X-ray diffraction is a method that allows the three-dimensional structure of a molecule to be determined. To use this technique to study a protein model, high-quality crystals were grown. A biosynthetic approach was taken to model the mammalian protein peptidylglycine α-hydroxylating monooxygenase (PHM), which is a copper-binding protein that hydroxylates the α-carbon of a glycine residue in the production of peptide hormones. In order to understand the mechanism of this reaction, a model of the two copper sites involved in hydroxylation was created using the bacterial protein azurin as a scaffold (Az-PHM). To compare the structural similarity of the model to the native PHM system, Az-PHM crystals were grown for x-ray diffraction using various buffers, salts, polyethylene glycol (PEG) and excess copper. Dozens of the resulting crystals were diffracted, which had lower resolutions (~2.5 Å) and higher mosaicities (0.8 - 1.2° on average). Crystal dehydration and cryoprotection techniques were applied and consistently yielded higher resolution and lower mosaicity crystals. The crystal with the highest resolution and low mosaicity was grown in Tris buffer, lithium nitrate, PEG-2000 and copper chloride. Diffraction images for this crystal were collected on a Rigaku RAPID II X-ray Diffractometer using a copper radiation source with capillary optics and an R-AXIS image plate detector. Data were indexed to yield a P212121 space group, which was then followed by integration, scaling and averaging using CrystalClear 2.1 software. Phases were determined using the Molecular Replacement method in the software CCP4. Finally, structural refinement of the model and electron density map in Coot yielded a 1.3 Å structure with an Rfactor of 17.57% and an Rfree of 20.70%.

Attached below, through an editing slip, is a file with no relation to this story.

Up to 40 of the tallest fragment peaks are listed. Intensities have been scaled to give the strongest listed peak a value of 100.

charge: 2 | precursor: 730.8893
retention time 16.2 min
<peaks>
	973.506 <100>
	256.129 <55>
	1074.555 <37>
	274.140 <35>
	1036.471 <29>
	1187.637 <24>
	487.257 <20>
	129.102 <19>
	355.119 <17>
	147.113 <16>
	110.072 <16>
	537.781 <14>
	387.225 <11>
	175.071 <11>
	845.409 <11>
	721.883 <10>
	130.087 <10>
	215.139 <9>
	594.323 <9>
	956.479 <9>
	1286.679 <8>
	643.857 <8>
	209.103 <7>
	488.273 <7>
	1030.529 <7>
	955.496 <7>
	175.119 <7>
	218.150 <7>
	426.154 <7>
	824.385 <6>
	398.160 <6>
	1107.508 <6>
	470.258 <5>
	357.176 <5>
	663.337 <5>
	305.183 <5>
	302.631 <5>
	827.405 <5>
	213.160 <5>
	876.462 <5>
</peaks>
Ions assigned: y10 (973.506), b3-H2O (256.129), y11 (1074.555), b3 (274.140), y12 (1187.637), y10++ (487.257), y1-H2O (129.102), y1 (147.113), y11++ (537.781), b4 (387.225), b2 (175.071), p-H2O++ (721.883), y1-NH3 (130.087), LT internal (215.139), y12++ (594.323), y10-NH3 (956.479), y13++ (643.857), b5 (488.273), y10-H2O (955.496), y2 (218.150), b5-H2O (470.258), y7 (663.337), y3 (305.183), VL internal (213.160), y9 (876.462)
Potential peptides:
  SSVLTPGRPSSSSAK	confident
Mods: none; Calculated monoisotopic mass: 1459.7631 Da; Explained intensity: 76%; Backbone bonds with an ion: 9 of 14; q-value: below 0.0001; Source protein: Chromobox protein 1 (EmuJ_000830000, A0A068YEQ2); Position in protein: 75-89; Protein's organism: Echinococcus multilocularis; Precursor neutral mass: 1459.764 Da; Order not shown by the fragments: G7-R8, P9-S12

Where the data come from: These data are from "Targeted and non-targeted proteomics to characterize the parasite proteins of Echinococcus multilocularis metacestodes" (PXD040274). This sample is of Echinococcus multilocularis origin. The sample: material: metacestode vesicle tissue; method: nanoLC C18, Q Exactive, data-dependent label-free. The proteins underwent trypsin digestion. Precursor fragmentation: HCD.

University of Minnesota M.S. thesis. August 2012. Major: Chemistry. Advisor: Dr. Steven M. Berry. 1 computer file (PDF): viii, 154 pages, appendix p. 109-154.
Ladd, Melanie Ann.
Purification, crystallization and structure determination of an azurin variant..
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